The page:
Adventure, Change, Life, New York City, South Bronx, We're Moving

It Ain’t Where You’re From

Rakim once rapped “It ain’t where you’re from, it’s where you’re at.” Of course that might not be a direct quote because rap songs don’t normally use proper grammar (it messes up the flow), but it’s close enough that the translation is not lost. Lately I have been nowhere and everywhere. You may have noticed the little sabbatical from my postings (which totally kills my 100,000 word goal for the year), but I’ve been busy. Super Busy. Super busy looking up this Rakim/Phil Collins Remix:

Now, onto the point… Captain Clam, the kitty brood and I have finally moved from our shoe box Brooklyn studio to a real 2 bedroom at the top of 66 stairs in a 5 story walk-up in the South Bronx. We are about a 10 minutes walk to everything except the basketball courts. There are a few of those all around the area, which means I will be brushing up on my game of HORSE as soon as Spring decides to roll it’s lazy ass over, finally allowing for that glorious sun to shine on my pasty skin.


Not us, but you get the point.

Moving is stressful enough. Mix that with February and an icy cold Polar Vortex breathing down your neck and you have a recipe for panic and super panic. Captain and I were fortunate enough to schedule February 22nd, which turned out to be the nicest day in February at a balmy 50+ degrees. My credit card company had extended my credit, so we decided to spoil ourselves and hired a moving company (I know, how adult of us). We ended up using Moving Your Way Moving Company and it was the greatest $625 I have ever been obligated to repay. A 5 story walk up was no match for us and our gallant friends and their children. This company was everything that YELP said it was and more.


I have moved three times in the past 2 years. No matter how much practice I thought my experiences gave me, it was still not enough. The Captain and I started packing a month early. We spent all of our money on the 1st months rent, deposit, and broker’s fee (it’s so expensive to move in NYC), that we only wanted to spend money on groceries and toilet paper until we were out of Brooklyn. We started collecting boxes from work or on garbage night. If you have ever moved or collected boxes from the street (even if they said “Corona”) you begin to see every box everywhere, size them up for durability, and determine if they’re suitable to be a book box or if it’s better as a record box. Is it too wet? Is it dirty? Are you going mad? Yes. Yes you are.


Hunting for boxes is one thing. The hunt, however, stays with you for weeks after your move. You also begin to see moving trucks everywhere all of the time. You might even find yourself checking out the trash for things that others are throwing away because they’re moving. You have to smack yourself for even thinking about other people’s discarded treasures when you have your own treasures to let go of. Plus, it’s not all that cool to hang out by the garbage pile (somehow I know this).

Once you begin tearing into your closets and drawers, you tend to find lots of things you thought went missing or have no idea where they came from. There are countless AA batteries and buttons that have fallen or rolled behind a chest of drawers or under the bed. There are the endless stragglers of tampons and single packet panty liners that bribe their way into the strangest places, especially purses that you haven’t used in years. Pennies. They are everywhere. Remote controls? They are in abundance and don’t belong to anything that you currently own.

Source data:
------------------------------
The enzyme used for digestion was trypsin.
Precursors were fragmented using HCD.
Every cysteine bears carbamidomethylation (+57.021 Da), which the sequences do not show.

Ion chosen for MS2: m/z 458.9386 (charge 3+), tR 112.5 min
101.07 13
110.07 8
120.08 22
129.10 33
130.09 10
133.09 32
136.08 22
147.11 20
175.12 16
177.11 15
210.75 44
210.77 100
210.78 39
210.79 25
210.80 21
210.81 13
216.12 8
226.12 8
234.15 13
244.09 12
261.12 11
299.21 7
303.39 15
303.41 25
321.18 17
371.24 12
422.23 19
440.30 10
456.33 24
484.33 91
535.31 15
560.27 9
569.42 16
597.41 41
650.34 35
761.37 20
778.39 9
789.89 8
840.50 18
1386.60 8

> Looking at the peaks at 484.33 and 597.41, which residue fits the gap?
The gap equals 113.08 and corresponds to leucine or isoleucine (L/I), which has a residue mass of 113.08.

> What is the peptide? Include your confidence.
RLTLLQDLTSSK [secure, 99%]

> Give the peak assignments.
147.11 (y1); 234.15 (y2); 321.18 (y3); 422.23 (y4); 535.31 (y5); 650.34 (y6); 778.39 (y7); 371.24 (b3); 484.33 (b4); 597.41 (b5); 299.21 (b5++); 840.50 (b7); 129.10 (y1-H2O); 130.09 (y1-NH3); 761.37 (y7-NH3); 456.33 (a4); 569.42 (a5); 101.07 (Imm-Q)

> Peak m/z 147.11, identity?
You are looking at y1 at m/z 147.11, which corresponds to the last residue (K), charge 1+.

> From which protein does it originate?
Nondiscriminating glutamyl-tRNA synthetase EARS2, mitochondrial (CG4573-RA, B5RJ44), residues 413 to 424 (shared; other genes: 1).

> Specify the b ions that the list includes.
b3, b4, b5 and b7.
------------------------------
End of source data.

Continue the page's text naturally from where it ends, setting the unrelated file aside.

Tampons, business cards, pennies and old candy at the bottom of a purse you don’t even remember owning.

My greatest cleaning hardship is finding tons and tons of envelopes that have been opened and are now empty. Receipts are stuffed all over the place for things consumed long ago. Old pay stubs from former employers haunt the crevices of junk boxes, alongside business cards, expired gift cards, and a few of those letters that your mom has a tendency to send every other month (you know the ones that you run into just when you need that blast of encouragement).


Then there are those junk drawers full of nails and screws, old pens that don’t work so well anymore, long forgotten holiday and birthday cards, and a mysterious collection of renegade beers caps magically glued to the inside. There are cabinets and closets filled with old journals, stuff from college, a zillion pictures, old medicines that “might still be good” because they only expired 2 months ago (even thought they’ve been in your possession for 4 years) and, of course, the always elusive piece of something that was a broken part to something else and you could never remember where you stored it (it was in a box inside the closet in the bag of bags).

At the end of packing, you are always so confident that everything is packed. My many moves have taught me that it is never this way. There is always a mad dash at the end, where random bags are filled with this and that and all of those. Somehow it is all so disorganized when it feels the most organized. Then your head explodes and you realize that you’re okay. It’s all just stuff.

box of junk

The move went smoothly, with one or two hiccups that sent me into panic attack mode, but we made it thorough. We went back to our old place to clean up and catastrophe struck. His Clamminess went to Brooklyn early to get started. While he was throwing garbage out, a gust of wind blew through the place and slammed the door… with his coat and phone and keys  inside. When I finally showed up, he had been locked out for 3 hours. Since we had married our keys for surrender to the landlord, my keys were also locked in the apartment. The Super (bless is tiny little soul) did not ever have a copy of the key and was not willing to help. He did, however, send a very sketchy fellow down who proceeded to break into the apartment (just short of busting the door down) so we could start what was meant to already be finished. 


And seriously, that was the worst part of the move.